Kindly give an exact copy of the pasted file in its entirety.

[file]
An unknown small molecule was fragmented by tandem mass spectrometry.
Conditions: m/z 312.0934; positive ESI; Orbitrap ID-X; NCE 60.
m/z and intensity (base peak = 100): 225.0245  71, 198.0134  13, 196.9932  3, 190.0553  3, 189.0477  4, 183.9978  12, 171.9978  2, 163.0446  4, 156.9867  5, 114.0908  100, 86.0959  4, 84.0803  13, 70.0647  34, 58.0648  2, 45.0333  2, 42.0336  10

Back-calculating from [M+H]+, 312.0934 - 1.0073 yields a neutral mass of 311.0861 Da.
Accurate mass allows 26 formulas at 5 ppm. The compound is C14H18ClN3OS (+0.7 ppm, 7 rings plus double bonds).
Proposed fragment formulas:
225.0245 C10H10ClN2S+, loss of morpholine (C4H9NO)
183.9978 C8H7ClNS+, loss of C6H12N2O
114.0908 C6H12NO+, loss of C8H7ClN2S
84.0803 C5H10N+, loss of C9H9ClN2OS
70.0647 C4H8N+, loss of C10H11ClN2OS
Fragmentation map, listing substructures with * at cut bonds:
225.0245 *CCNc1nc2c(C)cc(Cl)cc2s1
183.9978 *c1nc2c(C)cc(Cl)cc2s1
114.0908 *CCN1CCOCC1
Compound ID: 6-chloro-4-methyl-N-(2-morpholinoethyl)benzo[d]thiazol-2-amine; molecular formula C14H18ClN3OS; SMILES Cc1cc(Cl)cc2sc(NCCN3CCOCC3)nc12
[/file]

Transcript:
An unknown small molecule was fragmented by tandem mass spectrometry.
Conditions: m/z 312.0934; positive ESI; Orbitrap ID-X; NCE 60.
m/z and intensity (base peak = 100): 225.0245  71, 198.0134  13, 196.9932  3, 190.0553  3, 189.0477  4, 183.9978  12, 171.9978  2, 163.0446  4, 156.9867  5, 114.0908  100, 86.0959  4, 84.0803  13, 70.0647  34, 58.0648  2, 45.0333  2, 42.0336  10

Back-calculating from [M+H]+, 312.0934 - 1.0073 yields a neutral mass of 311.0861 Da.
Accurate mass allows 26 formulas at 5 ppm. The compound is C14H18ClN3OS (+0.7 ppm, 7 rings plus double bonds).
Proposed fragment formulas:
225.0245 C10H10ClN2S+, loss of morpholine (C4H9NO)
183.9978 C8H7ClNS+, loss of C6H12N2O
114.0908 C6H12NO+, loss of C8H7ClN2S
84.0803 C5H10N+, loss of C9H9ClN2OS
70.0647 C4H8N+, loss of C10H11ClN2OS
Fragmentation map, listing substructures with * at cut bonds:
225.0245 *CCNc1nc2c(C)cc(Cl)cc2s1
183.9978 *c1nc2c(C)cc(Cl)cc2s1
114.0908 *CCN1CCOCC1
Compound ID: 6-chloro-4-methyl-N-(2-morpholinoethyl)benzo[d]thiazol-2-amine; molecular formula C14H18ClN3OS; SMILES Cc1cc(Cl)cc2sc(NCCN3CCOCC3)nc12